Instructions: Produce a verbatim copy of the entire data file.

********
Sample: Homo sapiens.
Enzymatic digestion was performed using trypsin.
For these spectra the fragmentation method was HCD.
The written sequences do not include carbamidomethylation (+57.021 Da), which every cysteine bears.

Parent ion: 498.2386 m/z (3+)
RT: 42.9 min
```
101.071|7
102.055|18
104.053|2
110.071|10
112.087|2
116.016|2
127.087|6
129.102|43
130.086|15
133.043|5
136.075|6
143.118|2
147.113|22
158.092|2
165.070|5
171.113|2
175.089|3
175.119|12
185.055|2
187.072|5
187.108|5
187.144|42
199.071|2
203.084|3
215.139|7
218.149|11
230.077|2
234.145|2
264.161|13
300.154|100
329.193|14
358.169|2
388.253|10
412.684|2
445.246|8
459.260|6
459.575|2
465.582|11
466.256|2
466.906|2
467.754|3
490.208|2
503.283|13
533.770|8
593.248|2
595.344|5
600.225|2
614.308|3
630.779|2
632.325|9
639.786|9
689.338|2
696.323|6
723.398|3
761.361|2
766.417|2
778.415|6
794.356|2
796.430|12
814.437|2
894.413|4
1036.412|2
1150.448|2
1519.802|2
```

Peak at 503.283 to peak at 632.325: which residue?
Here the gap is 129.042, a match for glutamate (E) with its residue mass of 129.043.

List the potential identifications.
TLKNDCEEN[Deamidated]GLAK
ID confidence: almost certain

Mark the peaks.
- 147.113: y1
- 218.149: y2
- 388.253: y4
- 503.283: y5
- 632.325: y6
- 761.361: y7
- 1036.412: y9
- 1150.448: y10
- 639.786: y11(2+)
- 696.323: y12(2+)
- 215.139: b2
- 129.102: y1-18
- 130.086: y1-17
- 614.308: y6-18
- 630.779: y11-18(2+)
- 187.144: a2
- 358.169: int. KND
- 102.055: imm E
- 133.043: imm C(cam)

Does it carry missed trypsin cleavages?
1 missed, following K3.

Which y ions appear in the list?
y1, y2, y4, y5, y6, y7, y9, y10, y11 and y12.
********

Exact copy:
Sample: Homo sapiens.
Enzymatic digestion was performed using trypsin.
For these spectra the fragmentation method was HCD.
The written sequences do not include carbamidomethylation (+57.021 Da), which every cysteine bears.

Parent ion: 498.2386 m/z (3+)
RT: 42.9 min
```
101.071|7
102.055|18
104.053|2
110.071|10
112.087|2
116.016|2
127.087|6
129.102|43
130.086|15
133.043|5
136.075|6
143.118|2
147.113|22
158.092|2
165.070|5
171.113|2
175.089|3
175.119|12
185.055|2
187.072|5
187.108|5
187.144|42
199.071|2
203.084|3
215.139|7
218.149|11
230.077|2
234.145|2
264.161|13
300.154|100
329.193|14
358.169|2
388.253|10
412.684|2
445.246|8
459.260|6
459.575|2
465.582|11
466.256|2
466.906|2
467.754|3
490.208|2
503.283|13
533.770|8
593.248|2
595.344|5
600.225|2
614.308|3
630.779|2
632.325|9
639.786|9
689.338|2
696.323|6
723.398|3
761.361|2
766.417|2
778.415|6
794.356|2
796.430|12
814.437|2
894.413|4
1036.412|2
1150.448|2
1519.802|2
```

Peak at 503.283 to peak at 632.325: which residue?
Here the gap is 129.042, a match for glutamate (E) with its residue mass of 129.043.

List the potential identifications.
TLKNDCEEN[Deamidated]GLAK
ID confidence: almost certain

Mark the peaks.
- 147.113: y1
- 218.149: y2
- 388.253: y4
- 503.283: y5
- 632.325: y6
- 761.361: y7
- 1036.412: y9
- 1150.448: y10
- 639.786: y11(2+)
- 696.323: y12(2+)
- 215.139: b2
- 129.102: y1-18
- 130.086: y1-17
- 614.308: y6-18
- 630.779: y11-18(2+)
- 187.144: a2
- 358.169: int. KND
- 102.055: imm E
- 133.043: imm C(cam)

Does it carry missed trypsin cleavages?
1 missed, following K3.

Which y ions appear in the list?
y1, y2, y4, y5, y6, y7, y9, y10, y11 and y12.